Rationing health care

BMJ 1996; 313 doi: https://doi.org/10.1136/bmj.313.7071.1499 (Published 14 December 1996) Cite this as: BMJ 1996;313:1499
  1. Alan Maynard
  1. Professor Department of Health Sciences and Clinical Evaluation, The University of York, York YO1 5DD

    What use citizens' juries and priority committees if principles of rationing remain implicit and confused?

    After a “spring offensive” on healthcare rationing,1 2 3 4 new work is falling on the NHS like autumn leaves. Three recent books examine the hard choices of resource allocation.5 6 7 They offer insights into the processes of rationing and how these processes might be developed, for example, by greater citizen involvement and national mechanisms of priority setting. But does all this academic effort help or hinder policy making?

    There seems to be a consensus that rationing is ubiquitous in all healthcare systems, yet in no country is there a clear and publicly accepted set of principles that can determine who gets what health care and when. The NHS has a limited budget of over £40bn, and clinicians, purchasers, general practitioners, and providers are given discretion to “do their own thing,” rationing care by rules that differ and are incoherent and implicit.

    This leads to both inefficiency and inequity. The discussion of the handling of the case of Child B8 raises questions about the media's capacity to deal with life and death situations when competition for circulation encourages sensationalism. There is also an absence of critical review among complacent politicians and policy makers who condone waste and enhance inequality. While Cambridge and Huntingdon health authority chose not to finance Child B's “experimental” care, other purchasers indicated that they would have treated her. The Department of Health condones such practices by encouraging local discretion. The result is that in a national health service patients get unequal access to care.

    They also get unequal access to inefficient care. Can Cambridge and Huntingdon health authority show that it provided no other treatments of dubious effectiveness or cost effectiveness at the time that it refused to treat Jaymee Bowen? Did it or other purchasers fund care, for example, of HIV positive children who were haemophiliacs or of adults with terminal AIDS? Why make a special case of this child if other people were being treated at high cost and with little evidence of benefit in terms of length and quality of life? Should experimental treatments of unproved cost effectiveness be provided by NHS purchasers when it would be more sensible to control the diffusion of new technologies until research has shown their effectiveness and cost effectiveness?7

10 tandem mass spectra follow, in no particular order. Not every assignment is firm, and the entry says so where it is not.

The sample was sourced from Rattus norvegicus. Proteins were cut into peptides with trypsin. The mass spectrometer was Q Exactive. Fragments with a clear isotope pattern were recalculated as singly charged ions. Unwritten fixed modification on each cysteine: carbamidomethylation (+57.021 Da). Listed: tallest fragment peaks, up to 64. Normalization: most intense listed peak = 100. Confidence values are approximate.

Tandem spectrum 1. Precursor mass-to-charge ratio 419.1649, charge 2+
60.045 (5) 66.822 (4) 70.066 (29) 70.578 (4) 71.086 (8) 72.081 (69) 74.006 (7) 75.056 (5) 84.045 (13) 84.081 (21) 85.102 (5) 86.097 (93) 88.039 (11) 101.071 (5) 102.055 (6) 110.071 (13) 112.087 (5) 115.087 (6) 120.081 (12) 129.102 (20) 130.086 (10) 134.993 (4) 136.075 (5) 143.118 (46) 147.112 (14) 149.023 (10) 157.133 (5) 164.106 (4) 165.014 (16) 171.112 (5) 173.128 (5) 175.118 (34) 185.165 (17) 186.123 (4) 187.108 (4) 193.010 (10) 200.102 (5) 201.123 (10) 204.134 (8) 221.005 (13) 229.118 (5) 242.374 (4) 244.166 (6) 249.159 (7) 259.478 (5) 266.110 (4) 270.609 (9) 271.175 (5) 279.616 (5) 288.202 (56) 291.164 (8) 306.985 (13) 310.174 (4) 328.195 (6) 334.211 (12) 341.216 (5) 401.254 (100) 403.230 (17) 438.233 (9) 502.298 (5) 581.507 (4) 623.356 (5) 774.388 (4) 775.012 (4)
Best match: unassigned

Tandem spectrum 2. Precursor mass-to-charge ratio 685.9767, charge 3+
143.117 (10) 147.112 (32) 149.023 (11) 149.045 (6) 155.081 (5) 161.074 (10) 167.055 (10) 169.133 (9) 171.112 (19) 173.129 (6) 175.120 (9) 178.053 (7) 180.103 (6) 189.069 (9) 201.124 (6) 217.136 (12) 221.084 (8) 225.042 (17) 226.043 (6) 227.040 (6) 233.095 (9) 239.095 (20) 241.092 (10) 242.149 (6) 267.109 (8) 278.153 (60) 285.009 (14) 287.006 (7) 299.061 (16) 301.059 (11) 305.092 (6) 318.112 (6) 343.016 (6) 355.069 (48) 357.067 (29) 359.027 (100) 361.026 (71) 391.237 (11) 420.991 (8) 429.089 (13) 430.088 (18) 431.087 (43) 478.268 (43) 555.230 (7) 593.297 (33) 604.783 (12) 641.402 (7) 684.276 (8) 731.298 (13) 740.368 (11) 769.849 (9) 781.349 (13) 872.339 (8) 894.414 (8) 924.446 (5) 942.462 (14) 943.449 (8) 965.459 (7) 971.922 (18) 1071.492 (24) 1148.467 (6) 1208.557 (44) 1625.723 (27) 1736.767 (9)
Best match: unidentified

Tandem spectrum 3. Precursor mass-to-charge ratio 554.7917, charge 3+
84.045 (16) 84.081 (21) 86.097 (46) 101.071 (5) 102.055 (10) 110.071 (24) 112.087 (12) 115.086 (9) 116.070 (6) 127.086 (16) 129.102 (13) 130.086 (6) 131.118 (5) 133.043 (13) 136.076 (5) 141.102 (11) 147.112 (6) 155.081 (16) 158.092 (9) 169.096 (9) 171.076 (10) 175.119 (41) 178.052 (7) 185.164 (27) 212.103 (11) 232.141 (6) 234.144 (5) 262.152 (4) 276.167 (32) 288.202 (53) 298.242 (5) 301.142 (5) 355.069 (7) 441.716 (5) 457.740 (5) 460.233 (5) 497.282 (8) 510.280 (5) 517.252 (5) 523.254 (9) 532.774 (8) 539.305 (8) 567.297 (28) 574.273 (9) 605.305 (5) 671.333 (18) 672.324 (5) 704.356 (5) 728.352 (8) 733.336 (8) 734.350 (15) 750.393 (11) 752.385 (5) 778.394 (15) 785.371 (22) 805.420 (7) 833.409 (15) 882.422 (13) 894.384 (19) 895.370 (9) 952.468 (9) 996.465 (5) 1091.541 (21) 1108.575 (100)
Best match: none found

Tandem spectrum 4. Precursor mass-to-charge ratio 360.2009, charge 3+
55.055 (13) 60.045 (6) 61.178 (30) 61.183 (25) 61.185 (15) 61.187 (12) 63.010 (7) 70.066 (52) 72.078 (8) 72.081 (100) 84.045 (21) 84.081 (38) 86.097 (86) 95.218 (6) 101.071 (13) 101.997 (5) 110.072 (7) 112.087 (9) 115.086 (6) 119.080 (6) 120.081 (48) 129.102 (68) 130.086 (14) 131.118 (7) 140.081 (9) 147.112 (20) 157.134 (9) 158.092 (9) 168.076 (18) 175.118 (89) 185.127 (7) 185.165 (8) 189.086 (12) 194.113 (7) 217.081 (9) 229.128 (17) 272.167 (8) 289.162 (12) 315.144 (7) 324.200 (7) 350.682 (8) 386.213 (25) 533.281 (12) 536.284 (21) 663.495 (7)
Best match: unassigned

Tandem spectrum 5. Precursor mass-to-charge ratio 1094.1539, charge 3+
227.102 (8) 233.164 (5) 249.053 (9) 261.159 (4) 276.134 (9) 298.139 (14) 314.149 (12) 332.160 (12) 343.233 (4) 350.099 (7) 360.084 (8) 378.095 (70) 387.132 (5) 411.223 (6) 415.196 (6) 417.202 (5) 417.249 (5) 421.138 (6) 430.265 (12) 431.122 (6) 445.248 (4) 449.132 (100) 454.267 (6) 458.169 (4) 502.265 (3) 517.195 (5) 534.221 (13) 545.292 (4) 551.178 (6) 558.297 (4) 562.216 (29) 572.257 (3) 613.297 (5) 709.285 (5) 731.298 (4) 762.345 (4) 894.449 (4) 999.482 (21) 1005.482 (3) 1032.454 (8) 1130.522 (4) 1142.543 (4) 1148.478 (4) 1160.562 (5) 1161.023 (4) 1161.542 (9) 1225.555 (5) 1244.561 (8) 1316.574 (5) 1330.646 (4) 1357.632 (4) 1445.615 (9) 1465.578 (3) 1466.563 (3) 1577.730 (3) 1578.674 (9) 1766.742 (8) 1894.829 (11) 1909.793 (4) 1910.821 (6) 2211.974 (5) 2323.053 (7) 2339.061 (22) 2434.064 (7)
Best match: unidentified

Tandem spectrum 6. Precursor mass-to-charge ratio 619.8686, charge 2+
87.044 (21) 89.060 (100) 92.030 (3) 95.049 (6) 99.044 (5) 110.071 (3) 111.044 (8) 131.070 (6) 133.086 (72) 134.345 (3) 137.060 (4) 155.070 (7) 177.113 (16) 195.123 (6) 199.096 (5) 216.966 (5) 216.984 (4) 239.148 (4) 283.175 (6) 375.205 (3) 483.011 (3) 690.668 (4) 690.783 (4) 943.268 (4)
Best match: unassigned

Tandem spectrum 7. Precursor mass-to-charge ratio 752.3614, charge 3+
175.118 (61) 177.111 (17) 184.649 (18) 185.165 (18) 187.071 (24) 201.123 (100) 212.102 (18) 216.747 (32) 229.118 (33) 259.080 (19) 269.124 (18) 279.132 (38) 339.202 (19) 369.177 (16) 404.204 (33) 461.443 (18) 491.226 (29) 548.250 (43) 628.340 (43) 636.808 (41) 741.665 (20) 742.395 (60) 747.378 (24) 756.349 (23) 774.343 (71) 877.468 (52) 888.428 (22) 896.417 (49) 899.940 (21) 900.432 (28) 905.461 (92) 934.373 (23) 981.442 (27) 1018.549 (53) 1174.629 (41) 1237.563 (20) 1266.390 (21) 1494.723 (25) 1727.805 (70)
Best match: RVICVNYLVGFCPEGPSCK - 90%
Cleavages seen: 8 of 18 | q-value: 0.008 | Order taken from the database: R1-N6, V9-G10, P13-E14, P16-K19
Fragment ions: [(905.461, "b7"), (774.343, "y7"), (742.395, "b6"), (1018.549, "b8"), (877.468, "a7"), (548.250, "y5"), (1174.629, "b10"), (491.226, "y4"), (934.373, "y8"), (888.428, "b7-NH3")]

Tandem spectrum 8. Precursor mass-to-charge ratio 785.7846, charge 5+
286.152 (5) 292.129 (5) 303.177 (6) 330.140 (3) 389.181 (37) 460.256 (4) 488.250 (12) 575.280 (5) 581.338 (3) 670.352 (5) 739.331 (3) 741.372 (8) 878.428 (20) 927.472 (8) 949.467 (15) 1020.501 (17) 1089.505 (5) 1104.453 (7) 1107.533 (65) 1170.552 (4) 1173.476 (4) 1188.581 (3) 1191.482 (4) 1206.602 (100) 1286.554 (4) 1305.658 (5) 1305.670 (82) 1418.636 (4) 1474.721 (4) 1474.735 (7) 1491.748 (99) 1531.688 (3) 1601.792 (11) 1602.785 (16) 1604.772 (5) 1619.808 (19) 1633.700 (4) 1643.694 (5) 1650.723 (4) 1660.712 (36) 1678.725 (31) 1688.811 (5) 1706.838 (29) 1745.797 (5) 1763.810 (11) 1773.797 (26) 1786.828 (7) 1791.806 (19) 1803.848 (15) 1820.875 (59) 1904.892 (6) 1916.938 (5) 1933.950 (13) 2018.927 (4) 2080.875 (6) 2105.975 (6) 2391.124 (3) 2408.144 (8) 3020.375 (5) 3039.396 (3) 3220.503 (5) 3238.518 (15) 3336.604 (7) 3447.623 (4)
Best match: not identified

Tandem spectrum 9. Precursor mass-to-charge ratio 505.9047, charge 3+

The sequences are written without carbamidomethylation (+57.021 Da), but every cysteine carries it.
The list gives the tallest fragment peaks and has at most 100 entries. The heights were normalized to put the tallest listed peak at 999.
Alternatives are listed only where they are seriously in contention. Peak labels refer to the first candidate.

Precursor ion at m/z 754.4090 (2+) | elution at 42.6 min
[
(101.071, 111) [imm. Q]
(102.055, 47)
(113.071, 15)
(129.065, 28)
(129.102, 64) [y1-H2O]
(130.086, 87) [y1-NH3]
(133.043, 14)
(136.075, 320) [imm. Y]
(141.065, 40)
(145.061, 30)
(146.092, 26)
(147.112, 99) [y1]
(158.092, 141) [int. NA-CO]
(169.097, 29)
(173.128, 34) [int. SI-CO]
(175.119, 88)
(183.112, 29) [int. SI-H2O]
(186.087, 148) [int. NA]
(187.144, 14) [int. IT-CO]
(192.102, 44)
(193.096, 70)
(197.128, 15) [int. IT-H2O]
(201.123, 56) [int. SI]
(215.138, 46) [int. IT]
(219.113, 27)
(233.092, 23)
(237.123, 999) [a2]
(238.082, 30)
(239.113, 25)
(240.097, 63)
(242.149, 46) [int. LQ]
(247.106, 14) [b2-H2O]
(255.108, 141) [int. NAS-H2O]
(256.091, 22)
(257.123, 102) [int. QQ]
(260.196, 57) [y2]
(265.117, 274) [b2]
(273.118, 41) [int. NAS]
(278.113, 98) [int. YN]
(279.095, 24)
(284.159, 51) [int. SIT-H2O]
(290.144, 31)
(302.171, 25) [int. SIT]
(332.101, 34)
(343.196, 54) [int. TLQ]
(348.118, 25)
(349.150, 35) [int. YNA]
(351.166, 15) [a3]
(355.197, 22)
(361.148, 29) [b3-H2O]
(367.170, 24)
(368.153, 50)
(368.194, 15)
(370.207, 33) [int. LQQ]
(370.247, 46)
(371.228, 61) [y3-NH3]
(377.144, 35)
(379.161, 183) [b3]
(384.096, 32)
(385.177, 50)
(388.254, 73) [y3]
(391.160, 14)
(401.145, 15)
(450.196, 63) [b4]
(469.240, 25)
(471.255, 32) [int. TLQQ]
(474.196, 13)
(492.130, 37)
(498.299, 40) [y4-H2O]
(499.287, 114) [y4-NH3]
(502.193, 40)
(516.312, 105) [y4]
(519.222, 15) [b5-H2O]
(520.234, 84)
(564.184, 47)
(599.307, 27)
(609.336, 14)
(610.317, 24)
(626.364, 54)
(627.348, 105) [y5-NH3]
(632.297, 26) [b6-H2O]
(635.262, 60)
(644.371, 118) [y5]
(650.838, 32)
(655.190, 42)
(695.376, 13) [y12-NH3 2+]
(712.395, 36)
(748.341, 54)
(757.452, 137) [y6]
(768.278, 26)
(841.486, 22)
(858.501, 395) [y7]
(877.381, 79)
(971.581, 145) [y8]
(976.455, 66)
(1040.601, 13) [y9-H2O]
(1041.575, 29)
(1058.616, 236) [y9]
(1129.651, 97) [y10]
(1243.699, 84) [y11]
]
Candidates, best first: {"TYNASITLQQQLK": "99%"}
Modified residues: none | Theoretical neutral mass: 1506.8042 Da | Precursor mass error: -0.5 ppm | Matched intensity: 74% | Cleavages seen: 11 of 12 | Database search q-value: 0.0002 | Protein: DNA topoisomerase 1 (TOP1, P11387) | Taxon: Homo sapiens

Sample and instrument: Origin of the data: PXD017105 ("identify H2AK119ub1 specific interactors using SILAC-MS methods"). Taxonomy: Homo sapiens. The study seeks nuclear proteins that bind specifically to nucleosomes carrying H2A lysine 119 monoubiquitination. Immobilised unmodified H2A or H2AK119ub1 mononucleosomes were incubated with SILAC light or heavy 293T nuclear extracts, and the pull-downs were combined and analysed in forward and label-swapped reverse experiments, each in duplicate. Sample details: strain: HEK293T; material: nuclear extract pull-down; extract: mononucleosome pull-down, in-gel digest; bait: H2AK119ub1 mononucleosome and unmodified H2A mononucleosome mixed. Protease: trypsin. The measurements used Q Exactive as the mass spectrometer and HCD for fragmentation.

Such issues are glossed over all too often in the 1996 crop of literature on rationing. This partial analysis is facilitated by a reluctance of authors to articulate the principles of rationing and to examine the consequences for policy.

    Let us assume that the purpose of the NHS is to improve the health of the population, and that health is defined as length and quality of life. Thus clinicians and managers in the NHS are seeking to allocate the NHS budget using the benefit principle: patients will be prioritised in relation to their capacity to benefit from care (improve their length and quality of life) per unit of cost. If patients' needs for health care—the scope for them to benefit from care in terms of “well-years”—are provided by imposing the least sacrifice (or cost) on others, the NHS will use resources efficiently. Such an outcome is ethically desirable. If care was provided inefficiently potential patients would be deprived of care from which they could benefit. Such inefficiency is unethical.

    The efficient use of scarce healthcare resources might not be the only objective of society. Society may be prepared to forego efficient health gains in order to behave “fairly.” If health gains are to be sacrificed to achieve fairness, it is necessary both to define this concept and to monitor the transfer of health gains derived from efficient behaviour to achieve goals in equity.9 One possible definition of “fairness” in health care is that decision makers will use the NHS to reduce inequalities in people's lifetime experience of health. Such an approach reflects the idea of a “fair innings” and could support the transfer of health gains from elderly people—who have had their “seven score years and ten” (or, hopefully, more)—to young people. Thus, the NHS might deny efficient treatments—such as hip replacements or coronary artery bypass grafting—to those who have had a fair innings in order to redistribute resources and inefficiently treat young, chronically ill patients.

    Evidence based rationing requires the careful measurement of costs and health outcomes, and the redistribution of health to inform decision makers about the performance of the NHS in relation to agreed public criteria for rationing. Evidence based medicine, with its primary focus of clinical effectiveness, is not enough. Until principles of rationing are established and measurement is improved, allocation of NHS resources will continue to be inequitable and inefficient.

    The autumn crop of literature on rationing includes interesting reading, but some of it is inconclusive and diffuse. What is the use of “rights,” citizens' juries, and a national priority committee if the principles of rationing remain implicit and confused? Such mechanisms would be of much greater benefit if NHS practices could be appraised in relation to socially agreed criteria that determine access to limited NHS care.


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